Antiandrogen Herb for Acne
If you are experiencing severe acne, you may have hormonal imbalances. Hormones called androgens can cause acne, states the Mayo Clinic website. Fortunately, your doctor may know ways to evaluate and balance your hormones. Ask her about your specific condition to find out what options are available. Medications are often used, but there are herbs that may be useful in reducing androgenic effects.
Androgens and Acne
If you have ever wondered why younger teens often have breakouts, it is because they are typically experiencing fluctuating hormones, states the book "Breaking Out" by Lydia Preston. Pores are actually called sebaceous follicles, and they secrete oil, or sebum. The book states that in terms of acne, the most significant androgen is testosterone. Testosterone is converted into dihydrotestosterone, or DHT, which can attach to sebaceous follicles. This action causes an increase in oil production and pore size. The larger pore allows for a higher chance of bacterial build-up. The Journal of the German Society of Dermatology featured an article by Zouboulis and Rabe in March of 2010 that states acne can come from overactive sebaceous glands or follicles.
An antiandrogen is a substance that somehow inhibits an androgen's functions. The German journal article also discusses antiandrogens. Their mechanisms of action can include blocking androgen receptor sites as well as affecting ovarial function, adrenal function, and pituitary function. For women, typical antiandrogen treatments include oral contraceptives, states the article "Antiandrogen Treatments," in the Annals of Endocrinology in February 2010. Another option is described in the book "Breaking Out." A medication called Spironolactone, a diuretic that can inhibit androgen receptor sites, can be used as well. Other medications exist, and each has different actions and side effects.
Saw palmetto is a natural option that has potential antiandrogen effects. Testosterone is converted into DHT by a compound called 5 alpha reductase. Excess DHT then attaches to the sebaceous follicle, promoting acne lesions. Saw palmetto can reduce the amount of 5 alpha reductase, thus lowering the levels of DHT. Advances in Therapy published an article by Pais in July of 2010 that states saw palmetto successfully inhibited levels of 5 alpha reductase II. Although promising, saw palmetto is not guaranteed to work for your particular condition. Discuss its use with your doctor before taking it for acne.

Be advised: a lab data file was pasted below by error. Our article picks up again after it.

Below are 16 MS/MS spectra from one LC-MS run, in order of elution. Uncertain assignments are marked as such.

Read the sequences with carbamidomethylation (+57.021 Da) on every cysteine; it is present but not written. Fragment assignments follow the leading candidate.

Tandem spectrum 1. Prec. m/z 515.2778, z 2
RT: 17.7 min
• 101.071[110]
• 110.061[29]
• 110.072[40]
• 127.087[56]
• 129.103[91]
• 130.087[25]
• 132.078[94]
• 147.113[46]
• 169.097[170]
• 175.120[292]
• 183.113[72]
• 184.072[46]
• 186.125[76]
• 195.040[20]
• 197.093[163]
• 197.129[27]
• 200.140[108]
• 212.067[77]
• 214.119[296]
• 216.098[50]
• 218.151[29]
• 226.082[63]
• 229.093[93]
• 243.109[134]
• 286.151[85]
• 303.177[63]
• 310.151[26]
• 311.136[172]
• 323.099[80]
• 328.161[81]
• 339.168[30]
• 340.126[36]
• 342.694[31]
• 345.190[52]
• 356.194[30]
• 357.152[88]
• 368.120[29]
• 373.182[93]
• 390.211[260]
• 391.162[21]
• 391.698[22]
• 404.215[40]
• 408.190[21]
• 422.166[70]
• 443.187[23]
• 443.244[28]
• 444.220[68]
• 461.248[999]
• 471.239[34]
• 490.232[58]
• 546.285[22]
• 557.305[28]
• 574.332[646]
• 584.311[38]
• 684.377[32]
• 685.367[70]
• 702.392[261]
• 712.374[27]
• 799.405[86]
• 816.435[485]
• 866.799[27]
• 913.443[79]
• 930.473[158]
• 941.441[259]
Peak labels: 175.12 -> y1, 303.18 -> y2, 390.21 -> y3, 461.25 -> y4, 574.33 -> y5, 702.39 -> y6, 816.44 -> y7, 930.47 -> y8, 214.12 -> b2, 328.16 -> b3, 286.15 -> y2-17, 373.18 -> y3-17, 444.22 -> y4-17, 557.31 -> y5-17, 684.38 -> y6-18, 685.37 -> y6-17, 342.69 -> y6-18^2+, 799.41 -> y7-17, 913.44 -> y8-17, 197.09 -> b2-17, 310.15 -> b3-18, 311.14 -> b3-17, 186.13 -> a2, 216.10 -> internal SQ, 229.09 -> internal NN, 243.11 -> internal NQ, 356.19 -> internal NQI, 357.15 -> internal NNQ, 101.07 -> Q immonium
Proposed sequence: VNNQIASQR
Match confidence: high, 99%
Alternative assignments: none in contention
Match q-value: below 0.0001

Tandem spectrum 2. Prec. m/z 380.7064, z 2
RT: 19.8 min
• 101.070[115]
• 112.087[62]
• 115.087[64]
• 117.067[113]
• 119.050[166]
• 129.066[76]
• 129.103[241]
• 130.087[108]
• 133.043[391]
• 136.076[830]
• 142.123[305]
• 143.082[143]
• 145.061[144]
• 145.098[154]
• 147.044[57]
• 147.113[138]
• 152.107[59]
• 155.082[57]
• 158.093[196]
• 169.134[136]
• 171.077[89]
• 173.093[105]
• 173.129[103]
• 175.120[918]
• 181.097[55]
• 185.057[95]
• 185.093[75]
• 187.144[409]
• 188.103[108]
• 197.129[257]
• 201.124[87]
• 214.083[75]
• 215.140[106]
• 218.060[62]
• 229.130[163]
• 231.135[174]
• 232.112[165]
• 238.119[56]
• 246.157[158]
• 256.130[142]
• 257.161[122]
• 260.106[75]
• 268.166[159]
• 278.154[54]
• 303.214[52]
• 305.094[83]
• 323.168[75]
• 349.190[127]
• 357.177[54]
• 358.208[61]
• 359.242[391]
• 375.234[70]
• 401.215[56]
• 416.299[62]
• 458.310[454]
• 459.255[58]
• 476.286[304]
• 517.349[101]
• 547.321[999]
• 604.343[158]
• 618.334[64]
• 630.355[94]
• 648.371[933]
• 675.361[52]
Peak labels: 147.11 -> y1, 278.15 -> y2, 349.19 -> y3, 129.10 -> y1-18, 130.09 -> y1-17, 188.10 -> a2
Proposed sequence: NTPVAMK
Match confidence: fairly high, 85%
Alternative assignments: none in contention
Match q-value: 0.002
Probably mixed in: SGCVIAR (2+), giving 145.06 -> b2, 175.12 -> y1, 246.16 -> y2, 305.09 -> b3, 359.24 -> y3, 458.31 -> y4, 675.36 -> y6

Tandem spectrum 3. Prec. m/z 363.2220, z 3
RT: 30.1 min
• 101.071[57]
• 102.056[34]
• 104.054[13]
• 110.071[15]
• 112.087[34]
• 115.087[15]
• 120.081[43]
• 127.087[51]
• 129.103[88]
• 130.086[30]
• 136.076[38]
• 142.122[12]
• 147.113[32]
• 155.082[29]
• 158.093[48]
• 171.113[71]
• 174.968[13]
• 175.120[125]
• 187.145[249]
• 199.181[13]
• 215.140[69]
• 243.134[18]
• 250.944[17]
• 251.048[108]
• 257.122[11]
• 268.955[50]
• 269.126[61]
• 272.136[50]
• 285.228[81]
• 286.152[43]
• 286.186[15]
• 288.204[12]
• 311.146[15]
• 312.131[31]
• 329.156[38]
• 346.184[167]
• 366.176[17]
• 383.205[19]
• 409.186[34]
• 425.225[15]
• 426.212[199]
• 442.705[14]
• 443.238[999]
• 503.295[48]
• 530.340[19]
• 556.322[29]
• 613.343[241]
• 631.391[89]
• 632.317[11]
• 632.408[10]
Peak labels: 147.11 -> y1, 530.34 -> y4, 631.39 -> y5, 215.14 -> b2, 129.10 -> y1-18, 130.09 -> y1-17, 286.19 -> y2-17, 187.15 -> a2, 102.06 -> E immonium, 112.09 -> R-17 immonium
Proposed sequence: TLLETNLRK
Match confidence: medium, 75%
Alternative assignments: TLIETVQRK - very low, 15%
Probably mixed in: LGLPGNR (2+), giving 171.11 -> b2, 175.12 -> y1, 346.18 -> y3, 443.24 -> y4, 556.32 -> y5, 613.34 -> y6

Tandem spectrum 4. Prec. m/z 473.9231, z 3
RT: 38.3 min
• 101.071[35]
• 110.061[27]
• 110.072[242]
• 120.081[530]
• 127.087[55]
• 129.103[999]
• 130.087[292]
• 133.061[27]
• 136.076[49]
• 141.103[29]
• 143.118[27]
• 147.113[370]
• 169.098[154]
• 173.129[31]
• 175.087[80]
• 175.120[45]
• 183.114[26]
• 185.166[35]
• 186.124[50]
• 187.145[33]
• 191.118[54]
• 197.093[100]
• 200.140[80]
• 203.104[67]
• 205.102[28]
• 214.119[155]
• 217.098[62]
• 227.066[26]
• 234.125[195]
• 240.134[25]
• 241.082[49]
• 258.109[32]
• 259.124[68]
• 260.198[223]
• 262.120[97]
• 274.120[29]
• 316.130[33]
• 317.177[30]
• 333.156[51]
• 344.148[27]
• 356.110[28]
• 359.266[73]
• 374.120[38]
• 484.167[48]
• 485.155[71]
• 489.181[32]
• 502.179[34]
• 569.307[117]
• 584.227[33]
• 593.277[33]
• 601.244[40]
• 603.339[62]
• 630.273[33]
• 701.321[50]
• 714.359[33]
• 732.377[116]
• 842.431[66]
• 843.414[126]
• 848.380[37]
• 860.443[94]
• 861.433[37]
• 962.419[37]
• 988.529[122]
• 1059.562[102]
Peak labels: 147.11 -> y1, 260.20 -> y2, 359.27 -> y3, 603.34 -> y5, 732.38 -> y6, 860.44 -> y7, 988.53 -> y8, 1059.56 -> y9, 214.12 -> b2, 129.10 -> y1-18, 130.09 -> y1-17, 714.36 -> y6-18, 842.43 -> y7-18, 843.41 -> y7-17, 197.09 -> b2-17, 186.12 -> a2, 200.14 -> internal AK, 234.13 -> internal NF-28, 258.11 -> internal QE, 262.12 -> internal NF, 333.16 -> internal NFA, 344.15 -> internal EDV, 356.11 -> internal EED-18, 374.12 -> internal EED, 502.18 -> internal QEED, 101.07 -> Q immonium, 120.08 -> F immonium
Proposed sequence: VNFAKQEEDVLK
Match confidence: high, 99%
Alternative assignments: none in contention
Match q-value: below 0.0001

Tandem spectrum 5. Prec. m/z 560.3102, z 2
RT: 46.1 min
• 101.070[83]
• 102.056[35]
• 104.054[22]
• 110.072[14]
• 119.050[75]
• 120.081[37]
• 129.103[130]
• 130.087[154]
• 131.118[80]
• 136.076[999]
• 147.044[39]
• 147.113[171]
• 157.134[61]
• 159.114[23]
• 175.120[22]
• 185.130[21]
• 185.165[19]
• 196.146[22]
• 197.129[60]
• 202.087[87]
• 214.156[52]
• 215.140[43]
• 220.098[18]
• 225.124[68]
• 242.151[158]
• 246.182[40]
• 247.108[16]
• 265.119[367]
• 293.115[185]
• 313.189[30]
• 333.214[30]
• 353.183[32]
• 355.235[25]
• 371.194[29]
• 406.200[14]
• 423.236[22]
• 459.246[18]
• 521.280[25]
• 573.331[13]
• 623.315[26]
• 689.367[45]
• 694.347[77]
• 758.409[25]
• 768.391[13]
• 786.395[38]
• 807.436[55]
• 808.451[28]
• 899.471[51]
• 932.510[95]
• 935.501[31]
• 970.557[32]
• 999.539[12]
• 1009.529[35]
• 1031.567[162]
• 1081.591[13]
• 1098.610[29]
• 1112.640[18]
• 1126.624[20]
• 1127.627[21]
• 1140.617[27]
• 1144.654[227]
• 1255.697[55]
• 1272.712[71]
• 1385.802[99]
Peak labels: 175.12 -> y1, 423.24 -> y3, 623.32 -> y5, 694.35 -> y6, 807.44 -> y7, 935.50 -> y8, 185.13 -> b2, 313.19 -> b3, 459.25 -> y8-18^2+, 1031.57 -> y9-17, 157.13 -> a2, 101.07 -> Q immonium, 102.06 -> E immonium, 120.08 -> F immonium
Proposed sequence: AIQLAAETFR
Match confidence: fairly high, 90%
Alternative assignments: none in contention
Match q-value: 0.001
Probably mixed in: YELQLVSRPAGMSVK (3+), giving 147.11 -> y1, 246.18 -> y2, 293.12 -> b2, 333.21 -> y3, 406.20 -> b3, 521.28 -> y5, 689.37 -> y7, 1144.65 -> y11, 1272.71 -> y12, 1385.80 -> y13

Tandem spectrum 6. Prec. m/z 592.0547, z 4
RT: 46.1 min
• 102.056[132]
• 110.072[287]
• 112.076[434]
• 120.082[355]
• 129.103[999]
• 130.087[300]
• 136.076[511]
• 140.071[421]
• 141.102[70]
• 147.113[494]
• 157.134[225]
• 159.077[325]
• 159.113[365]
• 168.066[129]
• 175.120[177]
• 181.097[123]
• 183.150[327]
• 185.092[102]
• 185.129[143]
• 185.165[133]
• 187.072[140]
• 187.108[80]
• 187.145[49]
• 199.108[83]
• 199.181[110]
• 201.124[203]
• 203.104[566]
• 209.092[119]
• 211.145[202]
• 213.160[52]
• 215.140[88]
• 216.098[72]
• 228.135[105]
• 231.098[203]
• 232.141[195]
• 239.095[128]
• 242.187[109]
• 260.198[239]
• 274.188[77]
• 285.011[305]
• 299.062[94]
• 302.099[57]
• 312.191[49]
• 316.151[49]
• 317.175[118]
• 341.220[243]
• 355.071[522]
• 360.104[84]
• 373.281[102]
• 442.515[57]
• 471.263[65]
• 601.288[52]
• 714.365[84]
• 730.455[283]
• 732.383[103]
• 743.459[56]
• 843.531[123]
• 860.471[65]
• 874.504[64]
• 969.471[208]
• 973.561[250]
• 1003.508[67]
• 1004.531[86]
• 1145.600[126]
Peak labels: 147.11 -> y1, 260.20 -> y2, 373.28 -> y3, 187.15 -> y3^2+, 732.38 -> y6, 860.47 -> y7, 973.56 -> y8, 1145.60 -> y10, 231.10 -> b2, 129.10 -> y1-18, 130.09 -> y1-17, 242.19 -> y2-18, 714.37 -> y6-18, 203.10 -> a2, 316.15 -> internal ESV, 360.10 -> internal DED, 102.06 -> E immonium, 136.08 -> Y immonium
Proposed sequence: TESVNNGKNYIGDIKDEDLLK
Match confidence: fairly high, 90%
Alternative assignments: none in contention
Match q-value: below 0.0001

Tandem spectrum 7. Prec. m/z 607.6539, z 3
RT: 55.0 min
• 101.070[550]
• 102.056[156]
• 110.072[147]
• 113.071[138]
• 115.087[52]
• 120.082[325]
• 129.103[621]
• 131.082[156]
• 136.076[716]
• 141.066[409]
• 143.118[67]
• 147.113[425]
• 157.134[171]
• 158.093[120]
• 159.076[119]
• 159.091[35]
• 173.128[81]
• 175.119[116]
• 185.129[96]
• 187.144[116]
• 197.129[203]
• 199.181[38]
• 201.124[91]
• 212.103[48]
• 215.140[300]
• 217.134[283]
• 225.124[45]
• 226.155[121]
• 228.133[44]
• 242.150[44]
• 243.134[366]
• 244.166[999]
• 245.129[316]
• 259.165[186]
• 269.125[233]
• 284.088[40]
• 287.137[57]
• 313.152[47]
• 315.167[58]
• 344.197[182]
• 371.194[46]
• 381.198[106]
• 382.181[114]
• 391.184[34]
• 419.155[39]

As if green tea did not have enough benefits, it also is used in skin care products. "Breaking Out" states that it, too, has the capacity to inhibit 5 alpha reductase, thus lowering levels of circulating DHT. When applied topically, it can also help to reduce inflammation and counter-act the damaging effects of ultraviolet light. A study conducted at the University of Chicago in Illinois investigated green tea's effects on 5 alpha reductase. Published in "Biochemical and Biophysical Research Communications" in September of 1995, researchers Liao and Hiipakka discovered that green tea is effective in inhibiting 5 alpha reductase I, but not II. These results still suggest that green tea can have some impact on circulating androgen levels. Discuss your case with your doctor or dermatologist to determine if green tea might be helpful for you.
As stated earlier, acne can have many causes; therefore, it is best to discuss your acne with your doctor or dermatologist before beginning treatments, particularly of the herbal variety. Although saw palmetto and green tea show promise, their results are not guaranteed. Neither herb is regulated by the FDA, so research the best-quality products to ensure proper potency.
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